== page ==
This force, which he aptly termed "gravity," became the focal point of his scientific inquiries. Newton meticulously studied the effects of gravity on all forms of matter. His gravitational theory posited that every mass in the universe exerts a gravitational force on every other mass, with the strength of this force being directly proportional to the product of their masses and inversely proportional to the square of the distance between them. This elegant theory revolutionized the understanding of the cosmos.

The gravitational theory's practical applications have extended far beyond its initial conception. One notable example of its utility was in the prediction of the existence of the planet Neptune. Observations of Uranus revealed an anomalous orbit, which could not be explained by known celestial bodies. Utilizing Newton's gravitational theory, scientists inferred the presence of another, hitherto undiscovered planet exerting gravitational influence on Uranus. This prediction led to the eventual discovery of Neptune in 1846, confirming the power and accuracy of Newton's gravitational theory.

The Three Laws of Motion

In 1666, at the tender age of 23, Isaac Newton formulated the three laws of motion, a monumental achievement that he later documented in his seminal work, "Principia Mathematica Philosophiae Naturalis" in 1687. These laws represent a cornerstone of the natural world and provide a profound insight into the mechanics of motion.

The first law, often referred to as the law of inertia, stipulates that an object at rest will remain at rest, and an object in motion will continue moving in a straight line unless acted upon by an external force. This law underscores the concept of inertia, which is crucial in understanding the behavior of objects.

The second law, expressed mathematically as F = ma (force equals mass times acceleration), elucidates the relationship between the force applied to an object, its mass, and the resulting acceleration. This law quantifies the fundamental principle that the greater the force applied to an object, the greater the acceleration it experiences.

The third law posits that for every action, there is an equal and opposite reaction. This law highlights the conservation of momentum and is exemplified in everyday scenarios, such as the propulsion of rockets and the sensation of walking on the ground.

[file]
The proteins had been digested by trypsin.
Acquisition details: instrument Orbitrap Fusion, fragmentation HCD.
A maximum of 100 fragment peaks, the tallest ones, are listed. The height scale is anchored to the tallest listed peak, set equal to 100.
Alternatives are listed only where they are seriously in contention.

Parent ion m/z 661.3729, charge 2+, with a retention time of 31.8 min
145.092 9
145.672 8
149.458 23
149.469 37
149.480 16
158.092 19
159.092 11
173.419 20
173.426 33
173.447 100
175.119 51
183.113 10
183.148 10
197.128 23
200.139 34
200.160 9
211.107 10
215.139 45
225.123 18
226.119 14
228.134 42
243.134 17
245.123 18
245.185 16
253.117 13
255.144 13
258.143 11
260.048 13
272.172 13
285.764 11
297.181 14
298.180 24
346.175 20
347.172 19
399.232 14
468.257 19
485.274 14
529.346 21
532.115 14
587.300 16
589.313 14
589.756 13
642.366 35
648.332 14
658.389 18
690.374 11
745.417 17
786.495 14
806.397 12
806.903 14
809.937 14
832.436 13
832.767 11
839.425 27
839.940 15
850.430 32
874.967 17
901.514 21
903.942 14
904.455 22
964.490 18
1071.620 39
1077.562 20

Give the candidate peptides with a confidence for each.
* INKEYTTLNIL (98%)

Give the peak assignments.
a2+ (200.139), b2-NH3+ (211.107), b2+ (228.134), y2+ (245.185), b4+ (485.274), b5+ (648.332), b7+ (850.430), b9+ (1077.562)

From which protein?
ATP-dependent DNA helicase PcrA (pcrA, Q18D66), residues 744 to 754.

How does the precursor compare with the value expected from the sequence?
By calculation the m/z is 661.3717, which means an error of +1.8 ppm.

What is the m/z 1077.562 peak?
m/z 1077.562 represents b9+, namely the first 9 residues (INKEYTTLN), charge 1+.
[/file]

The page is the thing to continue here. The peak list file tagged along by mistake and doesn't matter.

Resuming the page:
These three laws, grounded in mathematical formulas, have profound implications for our understanding of the physical world. They provide the basis for comprehending why objects behave as they do and have practical applications in various fields of science and engineering.


Sir Isaac Newton's contributions to science, encompassing the development of calculus, the formulation of the gravitational theory, and the establishment of the three laws of motion, stand as towering achievements of the Scientific Revolution. His relentless pursuit of knowledge and groundbreaking discoveries have left an indelible mark on the scientific community and continue to shape the world today. While controversies persist regarding the credit for certain inventions, there is no disputing the enduring impact of Newton's work.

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Newton's legacy extends beyond his era, as his profound insights into the natural world have provided the foundation for countless scientific endeavors and technological innovations. His meticulous work on calculus, gravitational theory, and the laws of motion has empowered subsequent generations of scientists to build upon his findings and expand our understanding of the universe. Sir Isaac Newton remains an iconic figure in the annals of scientific history, celebrated for his unwavering commitment to unraveling the mysteries of the cosmos and his invaluable contributions to humanity's collective knowledge.


  1. Westfall, R. S. (1980). Never at Rest: A Biography of Isaac Newton. Cambridge University Press.
  2. Whiteside, D. T. (Ed.). (1999). The Mathematical Papers of Isaac Newton (Vol. 7). Cambridge University Press.
  3. Chandrasekhar, S. (1995). Newton’s Principia for the Common Reader. Oxford University Press.
  4. Guicciardini, N. (2009). Reading the Principia: The Debate on Newton’s Mathematical Methods for Natural Philosophy from 1687 to 1736. Cambridge University Press.
  5. Manuel, F. E. (1968). A Portrait of Isaac Newton. Harvard University Press.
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The Effect Of Isaac Newton’s Discoveries On Our Society Today. (2020, October 10). GradesFixer. Retrieved February 25, 2024, from